About, oh, 2 weeks or so ago I suppose, I went to see the Matrix Revolutions . I was really hopeful that it would rescue the trilogy from the rather lower plane it had reached after Reloaded. I thought that a lot of Reloadeds faults might be excusable when it was seen as part of it's whole. Unfortunatly, my hopes were dashed. Reloaded wasn't a blip it was a trend. There were a couple of pretty scenes, but overall the whole thing was pretty awful. And they stole the plot of Return of the King (or at least partly, it ends differently, I'll grant). Trinity's death scene was *awful*. Far too long and over sentimentalized, although it's gets one less point away for refering back to her previous death scene. They didn't do anything interesting with the fact that Neo now has magical powers in the real world too - that could have been really interesting instead of just a plot point. I enjoyed Niobe driving the spaceship, but felt that both that and the fight for the dock went on too long. It's just a shame really. I really liked the original Matrix because it dramatized an interesting idea and did it well (although even then, I thought the lobby scene was too long). At the end, Neo has a zen moment which allows him to fight better. It's just a shame that they chose to develope the fighting aspects rather than the zen/ideas for the later films.
The Matrix trilogy I suppose points up the way that I enjoy films differently to most people that I know. I liked the first Matrix because it was about an interesting idea and portrayed it well. I wasn't particularly impressed by or interested in the fight scenes and the special effects except in their capacity to illustrate the ideas or move the story along. Unfortunatly, as the series went on the ideas got thinner and the dialogue got worse. The special effects were still there and still impressive, but for me, that does not an interesting or a good film make. It's boring. I want to engage, either mentally or emotionally and I didn't really with Matrix 2 and 3. I did want to see how this story, which had started out so well, ended but I don't think there's really any other reason to watch those films.
Changing style completely, at a party I had many moons ago (possibly last new year) someone left a videotape marked "Totoro". I asked in a desultory fashion at the pub but no-one claimed it so it's been sitting on my video shelf waiting for me to watch it ever since. Then I had a weird dream in which I did watch it and it contained a home video of someone murdering someone else (although you couldn't see the murderers face). It was all very traumatic and I got lots of hassle from the police because I couldn't remember when I got the video. So I thought I'd better watch it, you know, just to check. Fortunatly, it was much more prosaic content. Despite having seen quite a lot of Studio Ghibli stuff, thanks to a season at the Phoenix a while back I'd never got round to seeing My Neighbour Totoro. In the event, it was very much what I expect of a Ghibli production. A beautifully drawn (in all senses) fairy tale. A glimpse into a moment in a familys life where something magical is happening. I like the fact that there's not really a particular plot so much as a sucession of loosely connected events. As often happens with these I found myself wondering if I was watching the creation of a new fable or whether Totoro is part of Japanse liturature in the way that Puss in Boots (say) is part of ours. A very soothing way to spend a Sunday afternoon.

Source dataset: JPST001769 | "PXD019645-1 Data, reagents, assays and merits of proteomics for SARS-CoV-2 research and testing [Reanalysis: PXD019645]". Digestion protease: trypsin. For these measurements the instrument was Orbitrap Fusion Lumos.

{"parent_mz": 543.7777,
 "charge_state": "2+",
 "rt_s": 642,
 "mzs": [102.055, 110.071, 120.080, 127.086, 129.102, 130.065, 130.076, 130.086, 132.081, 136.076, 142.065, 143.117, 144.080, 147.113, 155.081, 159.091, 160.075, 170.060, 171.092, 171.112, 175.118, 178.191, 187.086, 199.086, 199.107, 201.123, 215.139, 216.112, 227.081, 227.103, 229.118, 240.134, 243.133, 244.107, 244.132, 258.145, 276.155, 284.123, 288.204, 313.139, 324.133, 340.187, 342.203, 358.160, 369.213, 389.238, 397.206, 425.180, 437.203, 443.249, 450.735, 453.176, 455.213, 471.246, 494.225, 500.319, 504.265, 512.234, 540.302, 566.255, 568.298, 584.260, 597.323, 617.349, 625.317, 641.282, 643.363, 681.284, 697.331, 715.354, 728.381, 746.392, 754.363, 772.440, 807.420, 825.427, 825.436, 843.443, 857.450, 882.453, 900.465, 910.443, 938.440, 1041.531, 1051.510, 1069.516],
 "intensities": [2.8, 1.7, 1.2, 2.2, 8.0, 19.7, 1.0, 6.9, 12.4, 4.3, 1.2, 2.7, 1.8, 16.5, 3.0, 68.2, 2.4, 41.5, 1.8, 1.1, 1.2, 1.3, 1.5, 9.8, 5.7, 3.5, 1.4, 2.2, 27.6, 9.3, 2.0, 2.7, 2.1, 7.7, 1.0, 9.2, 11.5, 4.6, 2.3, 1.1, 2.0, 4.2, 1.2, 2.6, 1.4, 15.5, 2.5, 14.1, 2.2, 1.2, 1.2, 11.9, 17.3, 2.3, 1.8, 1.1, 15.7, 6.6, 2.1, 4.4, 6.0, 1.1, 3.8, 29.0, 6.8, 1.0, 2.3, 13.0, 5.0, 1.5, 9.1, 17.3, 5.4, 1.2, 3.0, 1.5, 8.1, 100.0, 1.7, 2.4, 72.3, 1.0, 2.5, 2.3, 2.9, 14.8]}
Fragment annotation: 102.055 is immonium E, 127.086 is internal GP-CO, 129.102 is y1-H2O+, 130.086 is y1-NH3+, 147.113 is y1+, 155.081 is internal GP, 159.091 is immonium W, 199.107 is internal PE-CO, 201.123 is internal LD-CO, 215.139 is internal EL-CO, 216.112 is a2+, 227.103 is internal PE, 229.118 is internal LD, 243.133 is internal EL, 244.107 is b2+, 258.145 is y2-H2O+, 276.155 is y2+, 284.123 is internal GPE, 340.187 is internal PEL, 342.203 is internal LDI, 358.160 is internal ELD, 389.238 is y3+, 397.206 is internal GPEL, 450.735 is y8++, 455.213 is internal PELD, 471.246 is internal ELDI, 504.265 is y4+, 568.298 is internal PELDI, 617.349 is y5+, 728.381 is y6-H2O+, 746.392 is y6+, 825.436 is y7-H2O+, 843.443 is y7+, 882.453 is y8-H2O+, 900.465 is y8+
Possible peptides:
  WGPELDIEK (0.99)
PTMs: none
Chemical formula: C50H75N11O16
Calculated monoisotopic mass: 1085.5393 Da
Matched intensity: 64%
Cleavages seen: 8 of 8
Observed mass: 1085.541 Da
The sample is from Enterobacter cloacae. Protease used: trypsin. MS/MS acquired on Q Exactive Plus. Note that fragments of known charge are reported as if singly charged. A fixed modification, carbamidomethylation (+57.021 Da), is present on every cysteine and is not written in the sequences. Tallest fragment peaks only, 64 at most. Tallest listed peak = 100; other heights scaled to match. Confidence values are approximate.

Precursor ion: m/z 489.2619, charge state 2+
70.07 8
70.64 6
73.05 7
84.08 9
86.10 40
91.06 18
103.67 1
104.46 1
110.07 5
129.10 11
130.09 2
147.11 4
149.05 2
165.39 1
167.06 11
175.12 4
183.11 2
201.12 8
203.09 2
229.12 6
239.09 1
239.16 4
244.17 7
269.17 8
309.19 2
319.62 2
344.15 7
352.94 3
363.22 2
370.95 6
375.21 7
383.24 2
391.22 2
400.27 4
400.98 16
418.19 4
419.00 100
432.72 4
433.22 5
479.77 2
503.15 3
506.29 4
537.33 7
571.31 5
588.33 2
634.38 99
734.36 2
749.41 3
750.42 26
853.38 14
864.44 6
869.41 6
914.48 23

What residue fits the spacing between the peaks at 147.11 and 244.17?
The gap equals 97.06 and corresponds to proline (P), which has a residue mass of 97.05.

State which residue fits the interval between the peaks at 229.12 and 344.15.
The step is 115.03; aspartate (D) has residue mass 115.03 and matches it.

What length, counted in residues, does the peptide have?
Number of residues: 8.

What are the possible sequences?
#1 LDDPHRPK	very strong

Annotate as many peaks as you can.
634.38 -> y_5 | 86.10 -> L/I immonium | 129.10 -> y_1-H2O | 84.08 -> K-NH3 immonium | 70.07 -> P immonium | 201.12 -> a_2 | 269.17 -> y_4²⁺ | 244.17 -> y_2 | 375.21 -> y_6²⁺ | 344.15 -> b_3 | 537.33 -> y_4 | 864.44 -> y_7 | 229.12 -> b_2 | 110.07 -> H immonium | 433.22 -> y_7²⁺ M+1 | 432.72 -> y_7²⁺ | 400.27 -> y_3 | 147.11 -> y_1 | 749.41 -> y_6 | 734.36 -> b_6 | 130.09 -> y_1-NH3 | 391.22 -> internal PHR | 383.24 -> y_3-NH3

After Totoro, we let the tape run on (just to make sure) and discovered that it also contained Papa Panda, which was a slightly more bizarre piece of anime. Mimiko, on her own while her Grandma is in Nagasaki, comes home to discover a little panda, who is soon followed by his father. Mimiko adopts the little panda as her baby and the father as her Papa. And shows her knickers a lot. It's charming in a weird as hell kind of way. It also lead to Alex suddenly realising that the tape was Adrians, so now I've had to give it back. If there was a murder after Papa Panda, we didn't see it.
And, last but definitely not least, the West Wing. I always thought that the West Wing sounded really interesting, but I missed the start, and I decided that I didn't want to try to pick it up part way through so up until now I haven't seen it. coalescent, my trusty supplier of good TV, lent me the DVDs of the first series which Alex and I have been watching in chunks over the past week or so. We're now just over half way through and it's an amazing show. It's beautifully acted, scripted, directed, shot. The characters are real people (Alex can even remember them all, so you can tell it's good) who you care about and whose passion you can share. It's very much a drama about a fantasy America though. A White House staffed by idealists and good guys, loyal to eachother and focused on what an important thing it is they're doing. Trying to run the world *right*. I haven't seen a single mention of big business interests and they're happy to go with the policy they believe in rather than the popular one. Maybe that's what Americans really believe politicians are like - after all, we're always being told that they're much less cynical than us. Still, in fantasy America I can really be on their side. You see them doing their very best, besieged by the other side and the media and so on and you really root for them. Occasionally it gets a bit over inspirational but they're mostly on the right side of that line. Unfortunatly, I've only got another 10 episodes of the season. Fortunatly, when I do run out, I've got 24 and 2 seasons of B5 borrowed from my brother. Should keep me going for a while.